Questions included date of birth, amount and type of training, present and former symptoms of the patellar tendon, treatments, other knee injuries and results of any treatment. The volleyball players who reported pain at the patellar tendon marked the area with pain on a special knee-chart.
The players were seen by the physiotherapist (KG) weekly, and individual examinations were carried out if the players had pain or stiffness in the knee. A full knee examination was carried out in all players every third month over the 3 years’ (134 weeks) of investigation.
The examination included palpation of the patellar tendon, especially its attachment to the inferior pole of the patella. Tests that aimed to reproduce pain from patellar tendinopathy included one-leg body-weighted squats and drop jumps (plyometric jumps) on each leg from 20 cm and/or 43 cm. Clinical tests and/or taping techniques were used to try to exclude differential diagnoses such as patello-femoral pathology, fat pad impingement, bursitis, synovial or retinacular abnormalities and ligament and meniscus injuries.13,33,45
The following diagnostic criteria were used for jumper’s knee patellar tendinopathy: history (>4 weeks) of exercise/volleyball-associated pain at the patellar tendon insertion into the inferior pole of the patella,1 tenderness to palpation1,27 and pain during provocative tests of the knee extensors.14,46,47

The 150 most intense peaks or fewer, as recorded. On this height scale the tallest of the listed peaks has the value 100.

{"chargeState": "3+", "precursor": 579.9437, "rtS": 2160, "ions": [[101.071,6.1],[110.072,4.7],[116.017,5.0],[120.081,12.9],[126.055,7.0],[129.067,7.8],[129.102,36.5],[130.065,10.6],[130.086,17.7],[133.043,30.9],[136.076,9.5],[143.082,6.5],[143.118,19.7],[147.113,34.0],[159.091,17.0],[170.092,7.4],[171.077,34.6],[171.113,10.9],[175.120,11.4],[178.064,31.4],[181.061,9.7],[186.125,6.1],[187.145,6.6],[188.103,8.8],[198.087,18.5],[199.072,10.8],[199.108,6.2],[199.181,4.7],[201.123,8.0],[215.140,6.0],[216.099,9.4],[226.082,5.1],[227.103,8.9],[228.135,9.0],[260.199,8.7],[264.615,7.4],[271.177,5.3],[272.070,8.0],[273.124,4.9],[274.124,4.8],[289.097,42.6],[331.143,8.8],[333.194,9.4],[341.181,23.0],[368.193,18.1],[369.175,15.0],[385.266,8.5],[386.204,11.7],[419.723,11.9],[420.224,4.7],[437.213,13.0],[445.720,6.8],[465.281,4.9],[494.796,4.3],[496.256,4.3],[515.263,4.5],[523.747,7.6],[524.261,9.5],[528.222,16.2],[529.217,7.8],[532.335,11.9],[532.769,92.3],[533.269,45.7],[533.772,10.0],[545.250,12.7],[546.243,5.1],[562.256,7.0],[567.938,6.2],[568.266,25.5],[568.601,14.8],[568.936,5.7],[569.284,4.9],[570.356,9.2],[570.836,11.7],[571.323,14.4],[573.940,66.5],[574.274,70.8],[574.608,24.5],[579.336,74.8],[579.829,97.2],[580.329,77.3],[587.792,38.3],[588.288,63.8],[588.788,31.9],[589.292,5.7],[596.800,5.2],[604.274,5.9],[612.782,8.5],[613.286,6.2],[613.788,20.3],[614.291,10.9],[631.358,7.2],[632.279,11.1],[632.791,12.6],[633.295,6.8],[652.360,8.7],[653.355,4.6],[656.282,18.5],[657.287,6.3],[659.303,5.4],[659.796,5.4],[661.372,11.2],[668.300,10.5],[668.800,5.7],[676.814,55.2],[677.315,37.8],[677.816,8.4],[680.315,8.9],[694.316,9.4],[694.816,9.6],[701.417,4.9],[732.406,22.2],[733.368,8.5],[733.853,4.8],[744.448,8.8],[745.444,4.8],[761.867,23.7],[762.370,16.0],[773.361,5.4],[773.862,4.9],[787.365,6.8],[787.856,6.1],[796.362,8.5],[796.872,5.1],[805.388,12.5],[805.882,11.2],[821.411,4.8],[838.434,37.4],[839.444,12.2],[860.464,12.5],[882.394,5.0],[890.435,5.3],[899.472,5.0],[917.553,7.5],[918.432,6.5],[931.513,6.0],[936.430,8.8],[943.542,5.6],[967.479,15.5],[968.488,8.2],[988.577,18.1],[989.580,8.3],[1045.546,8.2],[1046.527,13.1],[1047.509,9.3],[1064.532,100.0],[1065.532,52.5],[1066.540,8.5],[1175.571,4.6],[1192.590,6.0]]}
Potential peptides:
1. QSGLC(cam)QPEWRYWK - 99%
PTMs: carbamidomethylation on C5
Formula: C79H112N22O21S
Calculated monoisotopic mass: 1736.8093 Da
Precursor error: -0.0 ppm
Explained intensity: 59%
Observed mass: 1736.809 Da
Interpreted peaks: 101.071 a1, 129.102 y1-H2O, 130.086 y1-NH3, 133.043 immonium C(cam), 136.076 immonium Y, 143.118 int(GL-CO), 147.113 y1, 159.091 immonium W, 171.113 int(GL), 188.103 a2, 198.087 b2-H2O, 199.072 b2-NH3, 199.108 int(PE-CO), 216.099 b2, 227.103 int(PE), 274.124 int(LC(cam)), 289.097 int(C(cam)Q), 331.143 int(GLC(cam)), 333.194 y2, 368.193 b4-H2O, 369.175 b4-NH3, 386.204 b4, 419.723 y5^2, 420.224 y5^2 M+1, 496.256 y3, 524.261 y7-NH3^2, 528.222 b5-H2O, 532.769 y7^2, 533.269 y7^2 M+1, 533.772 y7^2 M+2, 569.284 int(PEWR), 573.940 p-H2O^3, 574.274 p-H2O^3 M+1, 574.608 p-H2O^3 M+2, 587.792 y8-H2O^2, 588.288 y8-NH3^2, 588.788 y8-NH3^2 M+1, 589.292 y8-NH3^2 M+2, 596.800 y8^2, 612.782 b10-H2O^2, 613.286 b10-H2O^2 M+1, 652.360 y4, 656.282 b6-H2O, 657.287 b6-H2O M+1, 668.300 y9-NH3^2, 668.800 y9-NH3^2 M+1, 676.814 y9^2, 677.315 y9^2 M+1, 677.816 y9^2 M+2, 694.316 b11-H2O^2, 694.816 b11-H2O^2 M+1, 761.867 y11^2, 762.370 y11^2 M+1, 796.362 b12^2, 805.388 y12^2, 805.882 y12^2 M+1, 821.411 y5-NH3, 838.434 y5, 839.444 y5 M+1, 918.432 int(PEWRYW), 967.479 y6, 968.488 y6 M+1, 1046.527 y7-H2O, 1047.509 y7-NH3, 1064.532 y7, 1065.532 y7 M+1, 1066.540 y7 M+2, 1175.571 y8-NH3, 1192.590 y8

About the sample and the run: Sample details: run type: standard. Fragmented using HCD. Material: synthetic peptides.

A single experienced musculoskeletal radiologist (CG), who was blinded to the volleyball players’ clinical history, carried out all (six occasions) US and PD examinations. The same technical equipment was used during all examinations over the study period.
US was performed using a high-resolution, linear array, 8 MHz ultrasound transducer (Sequoia 512, Acuson Mountain View, California, USA). Longitudinal and transverse grey-scale scans of both the left and right patellar tendon were carried out with the patient lying supine, first with the knee in extension and then with the knee in slight flexion (20°). The thickness of the tendon was measured, and structural changes (hypoechoic areas) evident in both the longitudinal and the transverse scans were recorded.
PD was used to study vascularity in the patellar tendon. To our knowledge, there is no method to reliably quantify flow in the tendon. Therefore, we used the same semiquantitative method that has been used in our previous studies42,43: no flow = 0; flow outside the tendon = 1; one or two vessels inside the tendon = 2; and multiple vessels inside the tendon = 3.